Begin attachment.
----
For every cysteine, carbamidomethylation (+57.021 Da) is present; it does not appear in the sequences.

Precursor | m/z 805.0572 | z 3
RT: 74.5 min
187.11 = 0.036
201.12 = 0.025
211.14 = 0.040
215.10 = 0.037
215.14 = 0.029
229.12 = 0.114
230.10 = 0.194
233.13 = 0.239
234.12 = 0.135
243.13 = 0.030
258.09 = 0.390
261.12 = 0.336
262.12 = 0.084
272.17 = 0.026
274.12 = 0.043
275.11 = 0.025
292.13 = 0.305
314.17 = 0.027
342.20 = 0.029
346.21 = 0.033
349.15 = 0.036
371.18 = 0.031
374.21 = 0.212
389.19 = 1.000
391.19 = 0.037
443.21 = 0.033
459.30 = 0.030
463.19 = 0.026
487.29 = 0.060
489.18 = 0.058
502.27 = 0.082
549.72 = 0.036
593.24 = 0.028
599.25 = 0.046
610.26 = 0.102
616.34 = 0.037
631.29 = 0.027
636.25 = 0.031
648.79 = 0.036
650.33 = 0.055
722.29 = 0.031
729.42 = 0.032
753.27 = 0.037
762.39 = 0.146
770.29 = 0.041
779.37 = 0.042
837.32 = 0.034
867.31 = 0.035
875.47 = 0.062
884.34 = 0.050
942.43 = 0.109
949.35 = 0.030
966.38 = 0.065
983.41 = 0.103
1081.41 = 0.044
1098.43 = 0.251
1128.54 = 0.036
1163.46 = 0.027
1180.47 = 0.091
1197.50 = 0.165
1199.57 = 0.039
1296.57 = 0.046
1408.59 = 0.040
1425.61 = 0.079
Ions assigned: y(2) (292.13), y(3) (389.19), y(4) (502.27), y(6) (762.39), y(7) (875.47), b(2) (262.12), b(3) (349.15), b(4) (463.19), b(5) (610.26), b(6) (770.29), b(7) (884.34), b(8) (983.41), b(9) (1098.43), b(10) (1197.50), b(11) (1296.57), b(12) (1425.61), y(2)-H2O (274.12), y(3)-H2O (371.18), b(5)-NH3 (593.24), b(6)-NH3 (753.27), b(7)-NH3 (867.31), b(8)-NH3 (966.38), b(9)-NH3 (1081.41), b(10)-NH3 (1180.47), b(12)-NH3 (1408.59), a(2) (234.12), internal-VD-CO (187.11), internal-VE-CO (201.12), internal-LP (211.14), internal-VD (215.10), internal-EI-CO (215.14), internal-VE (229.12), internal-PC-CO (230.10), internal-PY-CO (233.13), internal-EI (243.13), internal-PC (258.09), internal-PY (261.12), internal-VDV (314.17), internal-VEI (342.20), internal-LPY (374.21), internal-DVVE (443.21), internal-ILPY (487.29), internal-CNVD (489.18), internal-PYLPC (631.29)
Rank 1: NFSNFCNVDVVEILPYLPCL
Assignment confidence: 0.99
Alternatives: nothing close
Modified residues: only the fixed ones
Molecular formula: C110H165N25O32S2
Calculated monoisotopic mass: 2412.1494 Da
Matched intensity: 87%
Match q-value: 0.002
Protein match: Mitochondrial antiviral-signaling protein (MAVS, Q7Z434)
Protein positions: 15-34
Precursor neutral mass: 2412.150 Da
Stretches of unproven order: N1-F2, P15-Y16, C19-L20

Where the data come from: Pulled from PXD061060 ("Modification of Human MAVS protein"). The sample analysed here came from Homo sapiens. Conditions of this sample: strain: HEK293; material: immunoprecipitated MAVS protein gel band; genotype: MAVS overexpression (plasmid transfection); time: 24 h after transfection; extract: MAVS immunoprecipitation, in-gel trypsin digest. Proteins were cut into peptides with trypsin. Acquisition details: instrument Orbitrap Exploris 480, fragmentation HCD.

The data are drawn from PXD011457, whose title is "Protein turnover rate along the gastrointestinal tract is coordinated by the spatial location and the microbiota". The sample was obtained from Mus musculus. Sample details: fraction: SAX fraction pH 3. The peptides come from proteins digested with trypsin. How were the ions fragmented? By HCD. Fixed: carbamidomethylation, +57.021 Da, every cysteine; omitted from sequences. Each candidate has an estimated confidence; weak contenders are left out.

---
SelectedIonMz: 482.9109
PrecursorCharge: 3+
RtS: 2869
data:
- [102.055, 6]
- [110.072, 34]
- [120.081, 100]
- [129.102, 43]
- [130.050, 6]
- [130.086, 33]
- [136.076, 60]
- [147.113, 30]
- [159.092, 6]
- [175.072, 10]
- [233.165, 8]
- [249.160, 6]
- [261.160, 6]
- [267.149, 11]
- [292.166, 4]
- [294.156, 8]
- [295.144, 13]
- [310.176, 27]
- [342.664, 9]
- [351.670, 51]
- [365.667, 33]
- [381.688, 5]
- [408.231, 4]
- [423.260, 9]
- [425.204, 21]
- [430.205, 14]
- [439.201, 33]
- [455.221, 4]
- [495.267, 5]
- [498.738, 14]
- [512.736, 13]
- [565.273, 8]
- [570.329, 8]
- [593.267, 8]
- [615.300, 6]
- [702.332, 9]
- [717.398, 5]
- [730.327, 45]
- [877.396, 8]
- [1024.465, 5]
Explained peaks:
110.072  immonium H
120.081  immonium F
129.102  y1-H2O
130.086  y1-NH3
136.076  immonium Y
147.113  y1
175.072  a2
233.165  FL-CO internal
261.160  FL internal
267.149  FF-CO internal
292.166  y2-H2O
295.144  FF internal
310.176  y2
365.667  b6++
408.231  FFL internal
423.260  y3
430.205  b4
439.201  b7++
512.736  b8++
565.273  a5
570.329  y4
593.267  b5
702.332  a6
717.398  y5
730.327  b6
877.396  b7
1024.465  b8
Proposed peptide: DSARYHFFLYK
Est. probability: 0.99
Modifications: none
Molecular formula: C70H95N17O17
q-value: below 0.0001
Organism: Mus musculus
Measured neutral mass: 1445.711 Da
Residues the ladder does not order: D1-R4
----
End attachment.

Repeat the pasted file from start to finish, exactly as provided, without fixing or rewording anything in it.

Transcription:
For every cysteine, carbamidomethylation (+57.021 Da) is present; it does not appear in the sequences.

Precursor | m/z 805.0572 | z 3
RT: 74.5 min
187.11 = 0.036
201.12 = 0.025
211.14 = 0.040
215.10 = 0.037
215.14 = 0.029
229.12 = 0.114
230.10 = 0.194
233.13 = 0.239
234.12 = 0.135
243.13 = 0.030
258.09 = 0.390
261.12 = 0.336
262.12 = 0.084
272.17 = 0.026
274.12 = 0.043
275.11 = 0.025
292.13 = 0.305
314.17 = 0.027
342.20 = 0.029
346.21 = 0.033
349.15 = 0.036
371.18 = 0.031
374.21 = 0.212
389.19 = 1.000
391.19 = 0.037
443.21 = 0.033
459.30 = 0.030
463.19 = 0.026
487.29 = 0.060
489.18 = 0.058
502.27 = 0.082
549.72 = 0.036
593.24 = 0.028
599.25 = 0.046
610.26 = 0.102
616.34 = 0.037
631.29 = 0.027
636.25 = 0.031
648.79 = 0.036
650.33 = 0.055
722.29 = 0.031
729.42 = 0.032
753.27 = 0.037
762.39 = 0.146
770.29 = 0.041
779.37 = 0.042
837.32 = 0.034
867.31 = 0.035
875.47 = 0.062
884.34 = 0.050
942.43 = 0.109
949.35 = 0.030
966.38 = 0.065
983.41 = 0.103
1081.41 = 0.044
1098.43 = 0.251
1128.54 = 0.036
1163.46 = 0.027
1180.47 = 0.091
1197.50 = 0.165
1199.57 = 0.039
1296.57 = 0.046
1408.59 = 0.040
1425.61 = 0.079
Ions assigned: y(2) (292.13), y(3) (389.19), y(4) (502.27), y(6) (762.39), y(7) (875.47), b(2) (262.12), b(3) (349.15), b(4) (463.19), b(5) (610.26), b(6) (770.29), b(7) (884.34), b(8) (983.41), b(9) (1098.43), b(10) (1197.50), b(11) (1296.57), b(12) (1425.61), y(2)-H2O (274.12), y(3)-H2O (371.18), b(5)-NH3 (593.24), b(6)-NH3 (753.27), b(7)-NH3 (867.31), b(8)-NH3 (966.38), b(9)-NH3 (1081.41), b(10)-NH3 (1180.47), b(12)-NH3 (1408.59), a(2) (234.12), internal-VD-CO (187.11), internal-VE-CO (201.12), internal-LP (211.14), internal-VD (215.10), internal-EI-CO (215.14), internal-VE (229.12), internal-PC-CO (230.10), internal-PY-CO (233.13), internal-EI (243.13), internal-PC (258.09), internal-PY (261.12), internal-VDV (314.17), internal-VEI (342.20), internal-LPY (374.21), internal-DVVE (443.21), internal-ILPY (487.29), internal-CNVD (489.18), internal-PYLPC (631.29)
Rank 1: NFSNFCNVDVVEILPYLPCL
Assignment confidence: 0.99
Alternatives: nothing close
Modified residues: only the fixed ones
Molecular formula: C110H165N25O32S2
Calculated monoisotopic mass: 2412.1494 Da
Matched intensity: 87%
Match q-value: 0.002
Protein match: Mitochondrial antiviral-signaling protein (MAVS, Q7Z434)
Protein positions: 15-34
Precursor neutral mass: 2412.150 Da
Stretches of unproven order: N1-F2, P15-Y16, C19-L20

Where the data come from: Pulled from PXD061060 ("Modification of Human MAVS protein"). The sample analysed here came from Homo sapiens. Conditions of this sample: strain: HEK293; material: immunoprecipitated MAVS protein gel band; genotype: MAVS overexpression (plasmid transfection); time: 24 h after transfection; extract: MAVS immunoprecipitation, in-gel trypsin digest. Proteins were cut into peptides with trypsin. Acquisition details: instrument Orbitrap Exploris 480, fragmentation HCD.

The data are drawn from PXD011457, whose title is "Protein turnover rate along the gastrointestinal tract is coordinated by the spatial location and the microbiota". The sample was obtained from Mus musculus. Sample details: fraction: SAX fraction pH 3. The peptides come from proteins digested with trypsin. How were the ions fragmented? By HCD. Fixed: carbamidomethylation, +57.021 Da, every cysteine; omitted from sequences. Each candidate has an estimated confidence; weak contenders are left out.

---
SelectedIonMz: 482.9109
PrecursorCharge: 3+
RtS: 2869
data:
- [102.055, 6]
- [110.072, 34]
- [120.081, 100]
- [129.102, 43]
- [130.050, 6]
- [130.086, 33]
- [136.076, 60]
- [147.113, 30]
- [159.092, 6]
- [175.072, 10]
- [233.165, 8]
- [249.160, 6]
- [261.160, 6]
- [267.149, 11]
- [292.166, 4]
- [294.156, 8]
- [295.144, 13]
- [310.176, 27]
- [342.664, 9]
- [351.670, 51]
- [365.667, 33]
- [381.688, 5]
- [408.231, 4]
- [423.260, 9]
- [425.204, 21]
- [430.205, 14]
- [439.201, 33]
- [455.221, 4]
- [495.267, 5]
- [498.738, 14]
- [512.736, 13]
- [565.273, 8]
- [570.329, 8]
- [593.267, 8]
- [615.300, 6]
- [702.332, 9]
- [717.398, 5]
- [730.327, 45]
- [877.396, 8]
- [1024.465, 5]
Explained peaks:
110.072  immonium H
120.081  immonium F
129.102  y1-H2O
130.086  y1-NH3
136.076  immonium Y
147.113  y1
175.072  a2
233.165  FL-CO internal
261.160  FL internal
267.149  FF-CO internal
292.166  y2-H2O
295.144  FF internal
310.176  y2
365.667  b6++
408.231  FFL internal
423.260  y3
430.205  b4
439.201  b7++
512.736  b8++
565.273  a5
570.329  y4
593.267  b5
702.332  a6
717.398  y5
730.327  b6
877.396  b7
1024.465  b8
Proposed peptide: DSARYHFFLYK
Est. probability: 0.99
Modifications: none
Molecular formula: C70H95N17O17
q-value: below 0.0001
Organism: Mus musculus
Measured neutral mass: 1445.711 Da
Residues the ladder does not order: D1-R4